I've known for some time now that my 6 year-old daughter was different from other children her age. It's come to my attention within the past few weeks that hers match the characteristics of a little girl with AS. I've scheduled an evaluation with a developmental pediatrician, but unfortunately have to wait months (unless someone cancels their appointment.) The only thing that doesn't match research that I've found is the Aspy's tolerance for pain. My daughter complains whenever I brush or even wash her hair. The tiniest things are painful to her and she frustrates easily if I can't fix it. Any info would be appreciated......

Gavin Bollard said...

Anonymous,

I think you're getting "pain tolerance" and "sensory issues" confused.

Aspies often but not always have high thresholds of pain tolerance. I'm referring to physical pain, cuts, bruises and headaches.

Paradoxically, they often (but again, not always) have high levels of sensory intolerance.

The sensory intolerance tends to mean that certain types of senses cause severe discomfort.

You may find that a tight hug is well received but that a light touch is not.

Hair brushing is a common sensory issue.

chaoseeker said...

Hi, I realize this post isn't new anymore, but hey it's new to me. I live with my 10 year old cousin who is an aspie and were slowly trying to learn about it and how we can parent accordingly. As far as pain goes, he doesn't tolerate it at all. He won't ride a bike, play sports, or anything else that might result in him getting hurt.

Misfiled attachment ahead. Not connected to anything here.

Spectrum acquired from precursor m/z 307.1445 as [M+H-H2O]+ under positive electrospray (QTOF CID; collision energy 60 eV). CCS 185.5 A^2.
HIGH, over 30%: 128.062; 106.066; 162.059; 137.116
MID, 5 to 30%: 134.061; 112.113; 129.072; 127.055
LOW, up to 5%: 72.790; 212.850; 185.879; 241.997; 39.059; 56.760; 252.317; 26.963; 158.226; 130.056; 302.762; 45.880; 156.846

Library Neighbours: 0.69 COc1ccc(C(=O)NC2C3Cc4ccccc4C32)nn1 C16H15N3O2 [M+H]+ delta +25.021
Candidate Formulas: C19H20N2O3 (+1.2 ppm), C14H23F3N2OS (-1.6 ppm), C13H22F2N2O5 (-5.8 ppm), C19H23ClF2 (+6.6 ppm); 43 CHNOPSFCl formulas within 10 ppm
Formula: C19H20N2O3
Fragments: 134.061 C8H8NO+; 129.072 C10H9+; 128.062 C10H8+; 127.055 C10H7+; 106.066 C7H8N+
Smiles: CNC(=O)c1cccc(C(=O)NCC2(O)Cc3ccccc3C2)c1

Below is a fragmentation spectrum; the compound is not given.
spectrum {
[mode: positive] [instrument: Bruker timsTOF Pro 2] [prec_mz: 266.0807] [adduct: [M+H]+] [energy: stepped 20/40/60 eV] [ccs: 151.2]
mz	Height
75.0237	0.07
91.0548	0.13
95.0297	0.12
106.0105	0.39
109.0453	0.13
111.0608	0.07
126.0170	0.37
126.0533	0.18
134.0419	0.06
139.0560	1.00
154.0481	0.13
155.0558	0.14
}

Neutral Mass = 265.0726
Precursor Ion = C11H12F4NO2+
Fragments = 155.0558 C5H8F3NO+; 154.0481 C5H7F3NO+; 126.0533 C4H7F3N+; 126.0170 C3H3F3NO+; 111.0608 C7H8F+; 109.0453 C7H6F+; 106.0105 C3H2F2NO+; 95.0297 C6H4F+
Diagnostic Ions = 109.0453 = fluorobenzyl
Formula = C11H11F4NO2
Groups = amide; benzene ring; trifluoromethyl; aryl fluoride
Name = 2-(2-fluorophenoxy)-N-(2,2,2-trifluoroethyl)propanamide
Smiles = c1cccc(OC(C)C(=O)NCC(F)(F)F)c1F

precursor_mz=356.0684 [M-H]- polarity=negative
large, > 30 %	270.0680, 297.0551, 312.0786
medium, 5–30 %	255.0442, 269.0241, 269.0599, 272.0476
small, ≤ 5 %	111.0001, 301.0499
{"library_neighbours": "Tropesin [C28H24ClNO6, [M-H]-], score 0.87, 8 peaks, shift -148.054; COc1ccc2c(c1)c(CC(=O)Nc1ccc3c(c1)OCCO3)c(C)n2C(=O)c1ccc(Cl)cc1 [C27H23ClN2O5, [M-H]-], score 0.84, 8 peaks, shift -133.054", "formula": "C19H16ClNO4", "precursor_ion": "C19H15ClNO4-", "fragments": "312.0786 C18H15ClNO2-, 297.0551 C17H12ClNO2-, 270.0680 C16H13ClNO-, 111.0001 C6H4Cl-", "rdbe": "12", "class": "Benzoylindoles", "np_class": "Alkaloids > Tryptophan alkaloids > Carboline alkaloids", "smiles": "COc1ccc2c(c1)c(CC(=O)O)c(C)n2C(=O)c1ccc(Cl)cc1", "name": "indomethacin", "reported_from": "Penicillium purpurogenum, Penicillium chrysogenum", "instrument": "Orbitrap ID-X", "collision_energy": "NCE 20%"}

On the flip side, he doesn't seem to understand what causes other people pain. If I am playing with him and his sister 9typically tickling) he may come at me with a baseball bat. Not because he's angry, but because he thinks it's fun. His special interest at the moments is weapons. Recently, he has been spreading the violent behavior towards others to the dog. She a really big dog and so some of us tend to play with her roughly. But my cousin takes it to a whole different level, things that are just downright mean.

We've told him he is not aloud to hit other people or things, and that it is not funny. (he seems to think it is) But I honestly don't think he perceives what he is doing as something that would cause pain. Any suggestions on how we might help him to understand why it is wrong so that we can stop the behavior?

Gavin Bollard said...

Chaosseeker,

Your cousin is on dangerous ground at the moment if he doesn't recognise what causes other people pain - and if he special interest is weapons.

It's good that you're looking at ways to teach him because the next few years are crucial.

I don't really know what the best way forward is.

Whenever my youngest son is seen to be harming a person, he goes into time out - and we explain how it hurts. Whenever he's hurting an animal (usually by loving it - squeezing it - too much) we ban him from interactions with the animal for a day or two.

I'm not sure how effective this is but since he doesn't have an interest in weaponry, it's not so critical.

In your cousin's case, he might benefit from some professional help.

Anonymous said...